the front in the Civil War as first lieutenant in the Twenty-second Massachusetts Infantry, and in May, 1862, he was made lieutenant-colonel of the Sixty-first New York Infantry. By September he had risen to a colonelcy of volunteers. He fought with the Army of the Potomac in all its battles and was wounded at Chancellorsville. From March to July, 1864, he had a brigade in the Second Corps and was made brigadier-general in May. The rank of major-general of volunteers was given him in October, 1865. After the war he entered the regular army as colonel, and his chief service was against the Indians in the West. In the Spanish-American War he commanded the United States army, and personally led the Porto Rico expedition, and upon the reorganization of the Army of the United States he was appointed lieutenant-general (1900), being retired with that rank three years later. Major-General Winfield Scott Hancock (U. S.M. A. 1844) was born in Montgomery Square, Pennsylvania, Februa
lly Colonel of the 6th regiment. James G. Spears, brevetted Brigadier-General in 1862. Robert Johnson, originally Colonel of the 1st Cavalry. William B. Campbell, commissioned in 1862; resigned in 1863. Brigadier-generals, U. S. Army (full rank) Hammond, W. A., April 25, 1862. Taylor, Jos. P., Feb. 9, 1863. Brigadier-generals, U. S. Army, (by Brevet) Abercrombie, J. J., Mar. 13, 1865. Alexander, A. J., April 16, 1865. Alexander, B. S., Mar. 13, 1865. Alexander, E. B., Oct. 1865. Alvord, Ben., April 9, 1865. Arnold, Lewis G., Mar. 13, 1865. Babbitt, E. B., Mar. 13, 1865. Babcock, O. E., Mar. 13, 1865. Bache, H., Mar. 13, 1865. Badeau, Adam, Mar. 2, 1867. Barriger, J. W., Mar. 13, 1865. Beckwith, E. G., Mar. 13, 1865. Bell, George, April 9, 1865. Bingham, J. D., April 9, 1865. Blake, Geo. A. H., Mar. 13, 1865. Bomford, Jas. V., Mar. 13, 1865. Bonneville, B. L. E., Mar. 13, 1865. Bowers, Theo. S., April 9, 1865. Bradley, L. P., Mar. 2. 1867. Breck, S
Southern Historical Society Papers, Volume 2. (ed. Reverend J. William Jones), Resources of the Confederacy in February, 1865. (search)
er transcribed by my own hand or that of another, in order to be able to attest the accuracy of the copy. Having completed the copies, I delivered the originals in person to the colonel commanding at Charlottesville, to be forwarded to headquarters at Richmond. I never knew whether this was done or not, but from the interesting character especially of the letters of Generals Lee and Johnston, I expected to see some mention of them, which I have never seen. The copies I retained. In October, 1865, having occasion to visit Lexington, Virginia, and having heard that General Lee was engaged in preparing a Memoir of the Army of Northern Virginia, and supposing that the copies I had of his own and General Johnston's reply to the letter of the Secretary would be useful to him in that work, I took them with me to Lexington, and gave them to him. The Reports of the Heads of Bureaus, viz: The Quartermaster-General, Commissary-General, Chief of Engineers, Chief of Ordnance, Surgeon-Gene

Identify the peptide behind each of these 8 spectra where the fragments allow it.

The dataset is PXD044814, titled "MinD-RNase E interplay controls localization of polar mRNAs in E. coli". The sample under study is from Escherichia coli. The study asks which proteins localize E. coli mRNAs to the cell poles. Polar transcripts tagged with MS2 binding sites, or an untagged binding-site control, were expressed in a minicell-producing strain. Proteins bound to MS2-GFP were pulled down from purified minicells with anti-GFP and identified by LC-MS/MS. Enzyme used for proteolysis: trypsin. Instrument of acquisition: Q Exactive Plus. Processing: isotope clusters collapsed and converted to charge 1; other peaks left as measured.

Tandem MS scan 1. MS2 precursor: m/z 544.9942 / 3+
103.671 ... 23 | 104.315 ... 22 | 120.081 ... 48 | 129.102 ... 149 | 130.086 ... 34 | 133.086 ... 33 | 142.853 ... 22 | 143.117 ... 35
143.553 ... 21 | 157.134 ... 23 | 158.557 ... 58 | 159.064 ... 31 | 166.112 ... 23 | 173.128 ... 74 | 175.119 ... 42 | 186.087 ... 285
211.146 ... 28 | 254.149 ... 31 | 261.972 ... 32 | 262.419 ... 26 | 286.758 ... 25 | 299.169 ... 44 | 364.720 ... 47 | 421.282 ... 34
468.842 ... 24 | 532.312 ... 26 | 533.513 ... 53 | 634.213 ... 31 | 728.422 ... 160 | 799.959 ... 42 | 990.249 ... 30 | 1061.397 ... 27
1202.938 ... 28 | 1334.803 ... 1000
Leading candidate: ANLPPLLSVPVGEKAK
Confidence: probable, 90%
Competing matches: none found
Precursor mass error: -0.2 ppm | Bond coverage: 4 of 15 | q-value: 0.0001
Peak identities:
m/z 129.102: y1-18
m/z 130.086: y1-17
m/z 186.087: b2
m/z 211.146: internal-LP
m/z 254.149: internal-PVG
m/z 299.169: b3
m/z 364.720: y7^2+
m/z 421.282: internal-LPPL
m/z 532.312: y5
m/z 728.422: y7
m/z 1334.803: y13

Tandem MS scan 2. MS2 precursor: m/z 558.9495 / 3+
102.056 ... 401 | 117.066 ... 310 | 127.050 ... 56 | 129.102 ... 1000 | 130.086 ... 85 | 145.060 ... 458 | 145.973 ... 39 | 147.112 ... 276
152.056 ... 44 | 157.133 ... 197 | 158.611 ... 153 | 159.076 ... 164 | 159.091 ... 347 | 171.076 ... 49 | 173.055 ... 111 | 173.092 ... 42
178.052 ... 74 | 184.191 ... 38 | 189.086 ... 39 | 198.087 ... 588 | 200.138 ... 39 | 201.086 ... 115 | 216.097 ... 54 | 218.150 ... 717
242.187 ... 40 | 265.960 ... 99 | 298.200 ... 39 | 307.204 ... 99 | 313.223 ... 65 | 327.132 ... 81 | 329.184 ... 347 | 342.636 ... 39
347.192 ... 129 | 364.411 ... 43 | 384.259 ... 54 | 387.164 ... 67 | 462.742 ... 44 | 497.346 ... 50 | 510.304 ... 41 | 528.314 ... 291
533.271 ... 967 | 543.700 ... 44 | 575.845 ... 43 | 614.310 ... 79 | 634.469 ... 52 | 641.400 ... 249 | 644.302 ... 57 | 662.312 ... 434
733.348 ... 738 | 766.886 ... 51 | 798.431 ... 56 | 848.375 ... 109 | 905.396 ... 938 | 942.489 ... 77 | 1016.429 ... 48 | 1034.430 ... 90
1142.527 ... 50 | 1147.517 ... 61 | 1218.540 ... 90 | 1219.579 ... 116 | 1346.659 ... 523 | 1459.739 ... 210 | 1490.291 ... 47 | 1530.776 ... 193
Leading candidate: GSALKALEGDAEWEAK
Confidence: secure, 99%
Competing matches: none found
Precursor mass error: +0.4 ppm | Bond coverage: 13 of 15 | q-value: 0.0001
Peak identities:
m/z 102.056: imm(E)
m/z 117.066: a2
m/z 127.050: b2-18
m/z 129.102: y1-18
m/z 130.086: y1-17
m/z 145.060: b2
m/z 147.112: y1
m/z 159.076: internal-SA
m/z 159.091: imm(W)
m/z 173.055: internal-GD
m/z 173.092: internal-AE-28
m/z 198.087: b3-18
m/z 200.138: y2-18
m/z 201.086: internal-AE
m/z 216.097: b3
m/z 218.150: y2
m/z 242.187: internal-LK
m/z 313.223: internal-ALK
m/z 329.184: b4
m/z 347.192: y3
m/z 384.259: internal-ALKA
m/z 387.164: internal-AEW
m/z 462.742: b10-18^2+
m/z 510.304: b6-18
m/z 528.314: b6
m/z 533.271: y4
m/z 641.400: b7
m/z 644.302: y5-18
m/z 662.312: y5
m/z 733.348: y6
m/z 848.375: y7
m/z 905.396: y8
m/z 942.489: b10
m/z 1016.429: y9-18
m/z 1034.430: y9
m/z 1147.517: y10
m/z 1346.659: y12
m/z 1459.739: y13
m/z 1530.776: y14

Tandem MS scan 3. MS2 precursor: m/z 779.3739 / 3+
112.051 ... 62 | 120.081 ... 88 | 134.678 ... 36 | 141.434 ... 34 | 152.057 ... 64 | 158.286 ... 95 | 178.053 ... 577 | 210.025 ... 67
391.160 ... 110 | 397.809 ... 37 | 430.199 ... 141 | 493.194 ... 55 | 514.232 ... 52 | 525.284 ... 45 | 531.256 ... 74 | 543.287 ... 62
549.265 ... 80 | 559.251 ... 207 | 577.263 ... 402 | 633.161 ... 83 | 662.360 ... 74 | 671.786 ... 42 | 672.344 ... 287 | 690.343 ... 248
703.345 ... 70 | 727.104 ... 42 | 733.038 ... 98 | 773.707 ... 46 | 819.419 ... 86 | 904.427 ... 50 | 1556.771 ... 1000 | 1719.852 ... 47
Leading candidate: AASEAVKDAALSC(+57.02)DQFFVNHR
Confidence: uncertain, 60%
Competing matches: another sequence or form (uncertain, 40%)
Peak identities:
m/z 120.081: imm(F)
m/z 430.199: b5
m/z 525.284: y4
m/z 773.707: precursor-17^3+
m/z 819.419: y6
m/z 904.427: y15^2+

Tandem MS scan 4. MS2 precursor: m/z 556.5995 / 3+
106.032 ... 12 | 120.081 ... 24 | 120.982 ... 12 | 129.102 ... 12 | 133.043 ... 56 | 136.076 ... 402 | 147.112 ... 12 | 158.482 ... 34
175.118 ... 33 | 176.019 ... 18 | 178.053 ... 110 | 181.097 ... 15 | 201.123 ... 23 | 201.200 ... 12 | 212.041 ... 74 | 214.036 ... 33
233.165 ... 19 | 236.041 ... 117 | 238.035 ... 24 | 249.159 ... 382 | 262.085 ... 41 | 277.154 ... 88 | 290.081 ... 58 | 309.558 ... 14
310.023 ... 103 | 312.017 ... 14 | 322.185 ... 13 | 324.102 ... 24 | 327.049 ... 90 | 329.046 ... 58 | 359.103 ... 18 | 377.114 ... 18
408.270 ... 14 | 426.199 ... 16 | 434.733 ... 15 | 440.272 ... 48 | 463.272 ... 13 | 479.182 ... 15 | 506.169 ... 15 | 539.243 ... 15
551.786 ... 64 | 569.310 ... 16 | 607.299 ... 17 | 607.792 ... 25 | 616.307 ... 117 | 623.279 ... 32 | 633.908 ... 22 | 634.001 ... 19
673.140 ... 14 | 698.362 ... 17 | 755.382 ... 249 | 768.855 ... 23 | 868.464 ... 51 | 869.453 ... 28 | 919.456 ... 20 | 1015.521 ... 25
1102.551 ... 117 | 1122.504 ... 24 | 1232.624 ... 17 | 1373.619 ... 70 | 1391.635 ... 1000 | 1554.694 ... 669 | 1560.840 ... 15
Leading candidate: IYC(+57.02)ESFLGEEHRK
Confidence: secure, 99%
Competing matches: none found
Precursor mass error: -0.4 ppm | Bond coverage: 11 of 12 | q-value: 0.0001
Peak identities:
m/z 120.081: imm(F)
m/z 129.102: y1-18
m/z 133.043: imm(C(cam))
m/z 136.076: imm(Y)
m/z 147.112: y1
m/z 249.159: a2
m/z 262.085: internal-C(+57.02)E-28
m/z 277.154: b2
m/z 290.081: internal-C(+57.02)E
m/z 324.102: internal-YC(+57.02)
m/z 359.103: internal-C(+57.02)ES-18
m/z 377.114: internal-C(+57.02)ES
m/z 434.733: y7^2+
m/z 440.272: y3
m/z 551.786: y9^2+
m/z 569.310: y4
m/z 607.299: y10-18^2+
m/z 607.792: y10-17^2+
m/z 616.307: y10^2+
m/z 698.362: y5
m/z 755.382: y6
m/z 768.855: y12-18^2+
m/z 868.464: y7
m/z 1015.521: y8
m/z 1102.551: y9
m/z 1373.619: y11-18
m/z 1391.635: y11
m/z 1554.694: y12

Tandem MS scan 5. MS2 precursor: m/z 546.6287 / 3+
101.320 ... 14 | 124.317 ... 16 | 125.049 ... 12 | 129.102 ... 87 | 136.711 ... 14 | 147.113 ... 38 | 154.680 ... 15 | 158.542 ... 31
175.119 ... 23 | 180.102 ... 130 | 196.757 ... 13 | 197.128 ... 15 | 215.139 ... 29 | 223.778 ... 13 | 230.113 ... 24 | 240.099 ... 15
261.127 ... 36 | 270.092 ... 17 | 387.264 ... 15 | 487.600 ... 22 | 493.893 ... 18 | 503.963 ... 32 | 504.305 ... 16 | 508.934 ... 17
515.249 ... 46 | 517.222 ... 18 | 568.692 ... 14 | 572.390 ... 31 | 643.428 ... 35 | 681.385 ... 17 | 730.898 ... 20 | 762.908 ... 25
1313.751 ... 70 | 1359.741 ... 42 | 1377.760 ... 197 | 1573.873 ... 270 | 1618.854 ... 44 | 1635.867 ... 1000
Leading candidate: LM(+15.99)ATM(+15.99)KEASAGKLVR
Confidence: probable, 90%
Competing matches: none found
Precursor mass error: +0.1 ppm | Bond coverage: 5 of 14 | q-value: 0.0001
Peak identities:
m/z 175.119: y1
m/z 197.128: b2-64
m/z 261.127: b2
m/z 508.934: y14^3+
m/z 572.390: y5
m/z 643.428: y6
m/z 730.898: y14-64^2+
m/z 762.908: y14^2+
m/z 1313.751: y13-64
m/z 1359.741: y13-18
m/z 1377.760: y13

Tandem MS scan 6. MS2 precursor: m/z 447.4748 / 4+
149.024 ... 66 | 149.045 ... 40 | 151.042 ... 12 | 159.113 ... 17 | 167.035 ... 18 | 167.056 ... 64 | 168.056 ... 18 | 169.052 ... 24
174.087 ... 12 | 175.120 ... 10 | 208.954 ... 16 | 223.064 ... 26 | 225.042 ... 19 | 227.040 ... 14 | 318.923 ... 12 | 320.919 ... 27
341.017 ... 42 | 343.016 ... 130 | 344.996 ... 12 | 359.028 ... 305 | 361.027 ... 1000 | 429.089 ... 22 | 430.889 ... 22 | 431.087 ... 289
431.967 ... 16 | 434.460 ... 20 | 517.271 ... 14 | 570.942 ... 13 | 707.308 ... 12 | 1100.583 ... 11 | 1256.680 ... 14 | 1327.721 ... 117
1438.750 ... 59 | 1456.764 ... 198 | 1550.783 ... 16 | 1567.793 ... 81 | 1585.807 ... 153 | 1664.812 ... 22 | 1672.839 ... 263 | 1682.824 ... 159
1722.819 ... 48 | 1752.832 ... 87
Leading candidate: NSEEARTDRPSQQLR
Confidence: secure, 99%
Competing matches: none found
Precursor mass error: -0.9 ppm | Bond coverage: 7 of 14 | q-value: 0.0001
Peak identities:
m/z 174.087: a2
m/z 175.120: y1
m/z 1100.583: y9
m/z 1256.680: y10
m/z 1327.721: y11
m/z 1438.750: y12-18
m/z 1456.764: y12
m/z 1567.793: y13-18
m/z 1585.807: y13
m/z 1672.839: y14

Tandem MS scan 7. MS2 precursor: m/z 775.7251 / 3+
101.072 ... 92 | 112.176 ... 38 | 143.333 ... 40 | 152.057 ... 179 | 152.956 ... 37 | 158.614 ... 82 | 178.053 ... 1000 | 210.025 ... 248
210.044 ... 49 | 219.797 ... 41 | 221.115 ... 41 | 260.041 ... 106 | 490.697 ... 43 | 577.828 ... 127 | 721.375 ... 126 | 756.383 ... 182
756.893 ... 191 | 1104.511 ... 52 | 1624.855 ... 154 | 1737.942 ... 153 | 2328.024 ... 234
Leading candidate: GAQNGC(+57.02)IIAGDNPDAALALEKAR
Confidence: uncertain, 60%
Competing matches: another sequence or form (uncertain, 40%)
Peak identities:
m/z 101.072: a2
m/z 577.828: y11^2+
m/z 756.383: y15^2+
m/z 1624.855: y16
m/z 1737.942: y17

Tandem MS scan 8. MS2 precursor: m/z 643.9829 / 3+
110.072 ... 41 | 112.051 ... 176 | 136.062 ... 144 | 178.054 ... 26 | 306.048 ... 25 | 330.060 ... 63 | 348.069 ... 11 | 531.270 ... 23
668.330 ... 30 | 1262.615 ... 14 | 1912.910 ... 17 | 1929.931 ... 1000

Harper's Encyclopedia of United States History (ed. Benson Lossing), Fenian Brotherhood, the. (search)
Fenian Brotherhood, the. Notwithstanding the unfriendliness and positive enmity of the government of Great Britain to the United States during the Civil War, the latter was ever faithful to its treaty stipulations. The large numbers of Irish soldiers disbanded in 1865 were greatly excited by the Fenian troubles at that time prevalent in Ireland. In October, 1865, at a convention of Fenians in New York, the invasion of Canada was determined upon. In the following February another convention was held, at which there was a strong sentiment in favor of the invasion. Shortly after this, the former head-centre of the organization was displaced from office by the election of Col. William R. Roberts, and this change interfered seriously with the unanimity of action in the body. Early in April an attempt was made to gather arms and men for an advance upon New Brunswick, and 500 Fenians assembled at Eastport, Me. The United States authorities interfered, however; aid which was expec